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Encouraging Participation in Your Classroom

Strategies for helping even the shyest student to speak up

September 15, 2015

Shira Lurie is a doctoral student at the University of Virginia researching early American political history. Follow her on Twitter @shirby9 and on her blog.



Heather’s excellent post on fostering on active online discussion got me thinking about analog participation. That is, participation in the classroom. It can be tricky to foster a lively discussion every week, especially one that includes all of the students in the class. Here are a few suggestions to help encourage even your shyest students to speak up:


Any TA worth her salt knows that arranging classroom seating into a circle or around a conference table is important for fostering discussion. But equally important is where the TA chooses to sit. It can be tempting to place yourself at the head of the table or near the blackboard, but this often causes the conversation to filter through the TA. Students are oriented toward the front of the class and so are less likely to engage with each other. Instead, try sitting in a different spot each week. Sometimes it may be necessary for you to be near the blackboard or projector, but in other weeks, mix it up. By changing your seating and avoiding the head of the class when possible, you will encourage your students to see the whole group as equal participants in the conversation.


In addition to the geography of your classroom, setting the right tone is also important. The more comfortable your students are with you and each other, the more likely they are to be willing to share their ideas with the group. When possible, it can be helpful to arrive to class a few minutes early and have some casual conversations as people filter in. This will cultivate a friendly atmosphere and allow all of you to get to know each other better. A friend of mine has his students do a “name quiz” about three weeks into the semester. He has them pull out a blank piece of paper and write down the names of everyone in the class. With this method, everyone has learned each other’s name within the first month.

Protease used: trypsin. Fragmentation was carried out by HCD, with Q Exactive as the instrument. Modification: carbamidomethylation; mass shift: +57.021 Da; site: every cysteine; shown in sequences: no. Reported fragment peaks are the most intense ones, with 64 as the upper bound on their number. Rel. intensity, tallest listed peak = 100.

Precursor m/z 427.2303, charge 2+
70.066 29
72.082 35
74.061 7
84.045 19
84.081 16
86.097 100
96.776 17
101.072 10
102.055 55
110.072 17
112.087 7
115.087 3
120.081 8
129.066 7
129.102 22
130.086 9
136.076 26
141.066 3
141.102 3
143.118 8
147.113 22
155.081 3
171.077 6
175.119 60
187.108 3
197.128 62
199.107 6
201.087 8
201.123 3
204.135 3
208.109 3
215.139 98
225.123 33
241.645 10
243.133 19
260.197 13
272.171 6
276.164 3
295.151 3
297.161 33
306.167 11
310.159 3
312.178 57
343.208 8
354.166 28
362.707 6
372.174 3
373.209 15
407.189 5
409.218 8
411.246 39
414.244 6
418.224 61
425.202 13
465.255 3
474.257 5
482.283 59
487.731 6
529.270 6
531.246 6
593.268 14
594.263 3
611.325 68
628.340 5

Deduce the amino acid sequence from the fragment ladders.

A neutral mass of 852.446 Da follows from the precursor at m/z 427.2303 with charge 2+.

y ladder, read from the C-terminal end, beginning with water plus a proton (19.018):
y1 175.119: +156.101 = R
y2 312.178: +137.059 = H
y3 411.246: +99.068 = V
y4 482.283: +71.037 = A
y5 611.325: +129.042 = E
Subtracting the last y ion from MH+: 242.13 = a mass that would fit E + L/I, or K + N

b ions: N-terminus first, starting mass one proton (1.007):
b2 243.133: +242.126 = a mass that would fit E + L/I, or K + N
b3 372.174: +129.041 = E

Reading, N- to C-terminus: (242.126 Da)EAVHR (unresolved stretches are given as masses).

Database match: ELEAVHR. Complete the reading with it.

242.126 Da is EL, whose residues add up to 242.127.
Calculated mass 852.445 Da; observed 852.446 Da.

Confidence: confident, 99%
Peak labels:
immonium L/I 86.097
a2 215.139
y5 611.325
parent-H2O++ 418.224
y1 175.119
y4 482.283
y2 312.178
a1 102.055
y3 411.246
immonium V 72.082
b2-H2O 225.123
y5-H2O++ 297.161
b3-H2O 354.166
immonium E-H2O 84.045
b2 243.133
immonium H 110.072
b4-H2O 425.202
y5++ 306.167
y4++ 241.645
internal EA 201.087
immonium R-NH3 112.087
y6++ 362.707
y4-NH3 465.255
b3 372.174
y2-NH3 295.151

Despite the beautiful Simon and Garfunkel song, the sound of silence is often the stuff of nightmares to TAs, especially if it is their first time around. There is nothing more awkward than asking a question and receiving blank stares. But it is important to remember that a lack of responses does not necessarily mean you have asked a bad question. Students need time to process what you have asked and to form their answers. Jumping in to fill the silence too early is a mistake. Instead, count backwards from ten in your head. Most likely, by the time you get to two, someone will have raised their hand. In the unlikely event that ten seconds pass without a response, rephrase your question and count again. By allowing long silences, you will encourage your students to take the time to think before they respond. The extra time will also give nervous students a moment to screw up their courage before raising their hands.


It can be fun to change up the classroom dynamic with an activity every so often, like a debate or a review game. The increased structure can be a great opportunity to encourage the participation of those students who don’t often speak up in group discussions.To keep things interesting and encourage diverse participation, I like to include an element of randomness when calling on students during activities. For example, try writing down the name of each student on a popsicle stick and then putting the sticks into a jar. Every time you ask a question or need a new participant, simply pull out a stick and read off the name. If you want to ensure that everybody gets called on at least once, remove the sticks from the jar once they’ve been picked. This method makes the activity more exciting and avoids calling on shy students simply “because they haven’t spoken yet.”  


It can also be helpful to circulate some discussion questions ahead of time. Some students find it difficult to contribute spontaneously to the conversation. This method gives them the chance to formulate their answer ahead of time and perhaps even practice saying it out loud. Pre-circulated questions will also be useful to those students who are having trouble with the readings by offering a guide to the most important information and themes for that week.  


Once you’ve got your students eager to participate, be sure to check out Amy’s post on grading participation and the responses she got in the comments.


I hope I’ve encouraged your participation, as well! Please comment on these tips and provide some of your own below!

[Image courtesy of Flickr user smannion, used under a Creative Commons License]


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